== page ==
All that was found wrong was with the doors. The doors could have been worked on and fixed without shutting the whole building down(and now I doubt they can even get the money to do that) but no, the ENTIRE building was shut down despite that there was nothing structurally wrong with it.

I won't call conspiracy either, but it seems ridiculous to shut down the entire exhibit for one problem that didn't even threaten any lives.

@ Jabrwock

I haven't really had a chance to read through any of the links, or really pick apart GP's post in depth, so I didn't catch any of that - I'm kinda sporadically posting at work and trying to hide GP, I'm bein' all sneaky-ninja-like!

But thanks for posting that - I'd give that, to my non-legal mind, a pretty clear example of abusing the system and evidence of bias if that's the way they've gone about things. And I wasn't saying I disagreed with the decision to sue - far from it, actually. Just outlining what I could see as some of the possible hurdles to jump on that path.

I definitely agree this was driven by a petty, close-minded bigot who was abusing the system - just from my limited capability to peruse the links from work, I didn't know how systematic and clear-cut it could've been.

And I think calling it a club gives it too much finesse. Try a bomb.

Nuts to it... I don't know if this is allowed but it's easily found in Google. Remember… play nice ;)

Majority Leader
Robert Mirch
(Conservative)
1600 Seventh Avenue
Troy, New York 12180
Phone (518) 270-2880
Fax (518) 270-2983
E-mail - rmirch@rensco.com

http://www.google.ca/search?hl=en&q=Robert+Mirch%E2%80%99&meta=

@ JB

I was considering that. I wouldn't do it from work though.

I love his web page:

People throughout Troy know that Bobby Mirch is the man to call when you have an issue or problem. He has been a great friend and ally in the Legislature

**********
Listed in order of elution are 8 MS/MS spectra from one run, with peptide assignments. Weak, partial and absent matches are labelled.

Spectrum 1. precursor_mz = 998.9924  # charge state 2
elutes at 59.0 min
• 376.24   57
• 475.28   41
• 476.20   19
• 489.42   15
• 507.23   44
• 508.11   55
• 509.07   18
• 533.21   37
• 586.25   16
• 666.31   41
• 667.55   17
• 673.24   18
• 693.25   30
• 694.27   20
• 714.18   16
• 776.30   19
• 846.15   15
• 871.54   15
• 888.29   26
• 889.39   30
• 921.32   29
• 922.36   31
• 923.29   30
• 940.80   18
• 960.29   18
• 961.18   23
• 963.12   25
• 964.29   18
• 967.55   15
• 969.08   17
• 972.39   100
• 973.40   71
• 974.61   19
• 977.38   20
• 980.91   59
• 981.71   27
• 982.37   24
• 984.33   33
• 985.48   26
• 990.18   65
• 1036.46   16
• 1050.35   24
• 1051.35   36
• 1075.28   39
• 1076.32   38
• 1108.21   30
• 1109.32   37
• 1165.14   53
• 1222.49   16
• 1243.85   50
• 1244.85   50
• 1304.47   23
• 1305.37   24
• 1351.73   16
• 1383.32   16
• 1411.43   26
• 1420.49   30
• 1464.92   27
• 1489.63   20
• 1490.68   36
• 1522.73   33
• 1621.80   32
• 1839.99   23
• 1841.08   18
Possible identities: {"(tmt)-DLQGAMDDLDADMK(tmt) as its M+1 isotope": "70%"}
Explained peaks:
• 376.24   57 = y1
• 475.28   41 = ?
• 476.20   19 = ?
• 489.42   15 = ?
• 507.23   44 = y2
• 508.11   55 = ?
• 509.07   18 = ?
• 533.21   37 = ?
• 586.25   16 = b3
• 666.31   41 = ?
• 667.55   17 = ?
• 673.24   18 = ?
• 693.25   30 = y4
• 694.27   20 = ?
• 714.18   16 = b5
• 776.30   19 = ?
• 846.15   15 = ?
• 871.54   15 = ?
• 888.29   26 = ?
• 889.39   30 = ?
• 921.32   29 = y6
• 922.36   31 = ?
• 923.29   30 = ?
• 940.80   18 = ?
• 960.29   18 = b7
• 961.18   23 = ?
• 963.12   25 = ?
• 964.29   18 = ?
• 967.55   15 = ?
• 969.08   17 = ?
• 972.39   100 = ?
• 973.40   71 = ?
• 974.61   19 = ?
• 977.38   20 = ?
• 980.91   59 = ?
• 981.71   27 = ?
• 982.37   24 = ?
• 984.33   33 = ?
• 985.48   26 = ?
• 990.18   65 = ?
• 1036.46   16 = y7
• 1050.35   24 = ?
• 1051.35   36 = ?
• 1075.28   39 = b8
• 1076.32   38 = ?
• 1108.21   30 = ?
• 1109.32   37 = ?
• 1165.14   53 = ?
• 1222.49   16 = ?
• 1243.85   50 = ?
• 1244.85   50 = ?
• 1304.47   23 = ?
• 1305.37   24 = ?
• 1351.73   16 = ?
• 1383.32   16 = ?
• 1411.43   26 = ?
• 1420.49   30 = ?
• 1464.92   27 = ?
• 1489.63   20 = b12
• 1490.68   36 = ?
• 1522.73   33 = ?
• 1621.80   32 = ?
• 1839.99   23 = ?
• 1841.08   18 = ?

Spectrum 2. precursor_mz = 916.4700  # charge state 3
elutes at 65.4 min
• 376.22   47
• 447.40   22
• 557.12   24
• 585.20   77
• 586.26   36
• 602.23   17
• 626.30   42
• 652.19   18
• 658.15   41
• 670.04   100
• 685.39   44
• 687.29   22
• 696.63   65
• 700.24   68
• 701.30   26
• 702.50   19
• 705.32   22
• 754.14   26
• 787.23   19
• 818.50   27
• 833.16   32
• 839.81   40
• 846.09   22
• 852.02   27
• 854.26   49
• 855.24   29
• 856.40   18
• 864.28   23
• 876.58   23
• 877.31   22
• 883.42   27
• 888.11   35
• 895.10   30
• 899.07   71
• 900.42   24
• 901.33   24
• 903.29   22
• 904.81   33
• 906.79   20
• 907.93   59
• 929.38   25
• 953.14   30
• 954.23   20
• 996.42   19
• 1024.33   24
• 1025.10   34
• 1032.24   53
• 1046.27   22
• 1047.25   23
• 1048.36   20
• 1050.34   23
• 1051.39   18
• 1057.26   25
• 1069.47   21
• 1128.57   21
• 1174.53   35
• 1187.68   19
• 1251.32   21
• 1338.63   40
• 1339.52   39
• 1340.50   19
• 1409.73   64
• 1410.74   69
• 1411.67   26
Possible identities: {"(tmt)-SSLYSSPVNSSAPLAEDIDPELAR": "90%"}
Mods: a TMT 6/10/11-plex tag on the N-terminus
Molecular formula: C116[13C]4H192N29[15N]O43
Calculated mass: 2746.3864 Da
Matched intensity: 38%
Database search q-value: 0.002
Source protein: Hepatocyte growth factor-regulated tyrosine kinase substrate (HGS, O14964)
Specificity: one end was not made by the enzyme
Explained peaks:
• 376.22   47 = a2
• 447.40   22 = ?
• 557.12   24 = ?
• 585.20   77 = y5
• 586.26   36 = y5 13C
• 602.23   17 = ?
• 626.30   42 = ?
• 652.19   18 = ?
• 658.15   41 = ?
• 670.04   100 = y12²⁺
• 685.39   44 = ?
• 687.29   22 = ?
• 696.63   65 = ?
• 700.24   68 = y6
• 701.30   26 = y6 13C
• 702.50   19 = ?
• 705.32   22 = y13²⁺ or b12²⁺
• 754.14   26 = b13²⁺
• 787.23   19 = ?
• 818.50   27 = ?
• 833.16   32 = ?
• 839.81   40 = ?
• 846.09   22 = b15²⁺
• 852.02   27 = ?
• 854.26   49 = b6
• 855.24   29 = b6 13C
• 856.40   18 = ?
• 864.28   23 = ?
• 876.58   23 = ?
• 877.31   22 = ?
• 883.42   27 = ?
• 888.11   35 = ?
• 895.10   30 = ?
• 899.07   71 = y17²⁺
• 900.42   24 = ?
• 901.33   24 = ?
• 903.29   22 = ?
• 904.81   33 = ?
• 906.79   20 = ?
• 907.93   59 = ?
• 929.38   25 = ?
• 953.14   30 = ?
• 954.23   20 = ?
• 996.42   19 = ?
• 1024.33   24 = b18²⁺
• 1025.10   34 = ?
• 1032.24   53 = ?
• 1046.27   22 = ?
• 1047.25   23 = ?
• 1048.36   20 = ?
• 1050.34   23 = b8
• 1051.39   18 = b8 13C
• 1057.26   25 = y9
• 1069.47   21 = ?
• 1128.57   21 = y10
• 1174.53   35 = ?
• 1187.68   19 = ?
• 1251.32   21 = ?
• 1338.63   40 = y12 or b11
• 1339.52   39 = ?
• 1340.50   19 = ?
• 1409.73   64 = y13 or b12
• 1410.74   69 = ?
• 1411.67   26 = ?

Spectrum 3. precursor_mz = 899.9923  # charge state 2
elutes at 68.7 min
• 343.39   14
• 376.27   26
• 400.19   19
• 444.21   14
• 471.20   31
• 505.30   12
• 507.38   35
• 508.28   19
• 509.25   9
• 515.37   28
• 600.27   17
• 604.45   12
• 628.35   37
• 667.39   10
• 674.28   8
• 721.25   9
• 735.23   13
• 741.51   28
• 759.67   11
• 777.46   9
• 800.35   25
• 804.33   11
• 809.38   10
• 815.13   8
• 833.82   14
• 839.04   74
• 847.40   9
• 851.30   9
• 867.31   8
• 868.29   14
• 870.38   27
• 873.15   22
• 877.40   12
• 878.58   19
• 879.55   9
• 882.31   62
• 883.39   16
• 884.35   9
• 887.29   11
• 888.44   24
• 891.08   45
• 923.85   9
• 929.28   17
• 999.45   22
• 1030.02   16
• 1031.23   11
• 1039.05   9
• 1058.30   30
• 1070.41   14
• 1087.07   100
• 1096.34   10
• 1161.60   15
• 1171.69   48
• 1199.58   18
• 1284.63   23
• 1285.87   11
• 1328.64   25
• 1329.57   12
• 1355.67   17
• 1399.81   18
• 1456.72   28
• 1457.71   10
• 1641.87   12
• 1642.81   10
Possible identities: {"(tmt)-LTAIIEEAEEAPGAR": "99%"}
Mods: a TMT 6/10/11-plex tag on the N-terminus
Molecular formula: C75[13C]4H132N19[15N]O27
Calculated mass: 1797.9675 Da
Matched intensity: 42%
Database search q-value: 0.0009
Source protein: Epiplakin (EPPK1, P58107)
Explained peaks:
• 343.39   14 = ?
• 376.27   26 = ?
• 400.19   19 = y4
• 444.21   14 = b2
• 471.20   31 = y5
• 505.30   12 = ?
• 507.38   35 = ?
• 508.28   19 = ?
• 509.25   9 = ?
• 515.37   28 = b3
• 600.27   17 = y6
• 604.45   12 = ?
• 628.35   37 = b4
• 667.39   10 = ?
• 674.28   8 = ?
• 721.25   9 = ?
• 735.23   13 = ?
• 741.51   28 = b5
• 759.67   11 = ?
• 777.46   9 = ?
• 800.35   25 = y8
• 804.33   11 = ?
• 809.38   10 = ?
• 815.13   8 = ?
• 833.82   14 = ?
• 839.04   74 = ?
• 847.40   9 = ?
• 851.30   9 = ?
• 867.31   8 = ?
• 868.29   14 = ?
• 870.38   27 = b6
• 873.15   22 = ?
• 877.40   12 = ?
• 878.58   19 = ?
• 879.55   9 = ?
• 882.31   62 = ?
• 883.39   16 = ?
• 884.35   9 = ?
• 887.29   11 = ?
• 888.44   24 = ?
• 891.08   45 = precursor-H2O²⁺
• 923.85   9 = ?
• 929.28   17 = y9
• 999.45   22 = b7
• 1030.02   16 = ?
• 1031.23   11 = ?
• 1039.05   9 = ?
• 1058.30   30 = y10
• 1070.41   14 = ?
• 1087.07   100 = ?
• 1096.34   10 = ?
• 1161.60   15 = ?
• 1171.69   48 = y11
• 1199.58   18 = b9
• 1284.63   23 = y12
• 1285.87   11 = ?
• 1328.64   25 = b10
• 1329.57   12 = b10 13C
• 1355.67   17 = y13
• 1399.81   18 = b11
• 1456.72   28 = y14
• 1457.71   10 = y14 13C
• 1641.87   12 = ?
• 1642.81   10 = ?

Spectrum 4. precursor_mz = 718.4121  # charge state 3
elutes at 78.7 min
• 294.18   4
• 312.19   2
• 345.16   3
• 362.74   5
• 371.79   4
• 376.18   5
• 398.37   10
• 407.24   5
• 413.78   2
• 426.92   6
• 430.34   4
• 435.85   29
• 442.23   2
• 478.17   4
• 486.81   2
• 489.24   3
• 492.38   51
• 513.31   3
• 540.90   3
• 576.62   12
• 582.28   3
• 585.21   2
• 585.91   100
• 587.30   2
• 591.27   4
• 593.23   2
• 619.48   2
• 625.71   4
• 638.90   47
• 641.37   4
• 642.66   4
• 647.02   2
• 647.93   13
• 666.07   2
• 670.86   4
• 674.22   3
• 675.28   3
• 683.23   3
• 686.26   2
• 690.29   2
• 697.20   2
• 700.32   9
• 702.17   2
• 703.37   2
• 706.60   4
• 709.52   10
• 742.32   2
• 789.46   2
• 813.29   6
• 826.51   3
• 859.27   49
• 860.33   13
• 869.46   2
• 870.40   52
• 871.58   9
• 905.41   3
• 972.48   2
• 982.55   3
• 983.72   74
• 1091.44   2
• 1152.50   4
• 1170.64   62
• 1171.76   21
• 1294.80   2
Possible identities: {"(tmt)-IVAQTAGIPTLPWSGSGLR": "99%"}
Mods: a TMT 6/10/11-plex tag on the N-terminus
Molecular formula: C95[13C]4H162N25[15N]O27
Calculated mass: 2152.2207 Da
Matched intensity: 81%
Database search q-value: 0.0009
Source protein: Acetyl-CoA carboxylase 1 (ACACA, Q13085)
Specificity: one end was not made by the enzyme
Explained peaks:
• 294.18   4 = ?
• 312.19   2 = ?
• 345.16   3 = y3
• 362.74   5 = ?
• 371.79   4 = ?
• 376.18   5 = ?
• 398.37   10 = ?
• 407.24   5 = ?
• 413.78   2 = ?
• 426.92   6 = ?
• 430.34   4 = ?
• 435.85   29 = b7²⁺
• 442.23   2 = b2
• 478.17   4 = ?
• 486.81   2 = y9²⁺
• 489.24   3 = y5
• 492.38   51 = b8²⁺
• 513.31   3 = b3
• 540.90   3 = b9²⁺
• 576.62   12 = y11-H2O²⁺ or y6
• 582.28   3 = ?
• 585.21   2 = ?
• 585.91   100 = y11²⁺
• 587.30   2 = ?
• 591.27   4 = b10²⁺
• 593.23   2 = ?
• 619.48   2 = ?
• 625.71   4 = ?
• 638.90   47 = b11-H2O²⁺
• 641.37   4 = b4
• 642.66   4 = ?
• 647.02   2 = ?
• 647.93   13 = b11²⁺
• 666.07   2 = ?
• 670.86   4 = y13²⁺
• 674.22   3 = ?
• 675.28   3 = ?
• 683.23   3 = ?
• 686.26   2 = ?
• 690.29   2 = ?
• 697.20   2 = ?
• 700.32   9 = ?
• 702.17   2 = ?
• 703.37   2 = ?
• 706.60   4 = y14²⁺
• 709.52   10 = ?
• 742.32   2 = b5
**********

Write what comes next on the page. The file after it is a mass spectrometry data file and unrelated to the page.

I think I will fix that:

People throughout Troy know that Bobby Mirch is the man to call when you have an issue or problem with free speech. He has been a great friend and ally in the Legislature during attempts to silence opposing view points..

Here are some more fixes to his web page:

We have worked hard in the City of Troy to protect neighborhoods and improve the image of the city we love. Everyday, we are in contact with the people of the city, hearing their concerns and resolving those issues


Fixed to:

We have worked hard in the City of Troy to protect neighborhoods from un-American speech and improve the image of the city we love by supressing negetive speech. Everyday, we are in contact with the people of the city, hearing their concerns and resolving those issues by silencing critics.


My motto is ‘Their problem is my problem’, and we work to get those problems dealt with quickly and effectively


Fixed to:

My motto is ‘My problem is they don't agree with me', and we work to get those problems dealt with quickly and effectively

@JB: In general I think it's okay, and people have posted contact information of controversial figures before. The exception is JT, who will cry that Dennis is inciting harassment if he allows such posts to stay up.

Here is another one:

For the past four years under Mayor Harry Tutunjian, the Action Team has removed blighted buildings, cleaned, plowed and paved streets and alleys, removed trash from vacant lots and given the Collar City a new sense of pride.


fixed to:

For the past four years under Mayor Harry Tutunjian, the Action Team has removed blighted buildings, cleaned, plowed and paved streets and alleys, removed trash from vacant lots, shut down controversial art exhibits and given the Collar City a new sense of pride.

OK now I am fine with the RPI booting the exhibit from their campus because that's their choice, the city has no right to down a private business that was willing to show the exhibit.

I do wonder if the building's doors really were not up to the code's standards.

Now THAT is just completely out of line.

I wonder if the Republican offices up in there are up to code? I think we should find out. We wouldn't want the fine bigots^H^H^Y^H^H^H^Hrepublicans be unsafe in their offices, you know.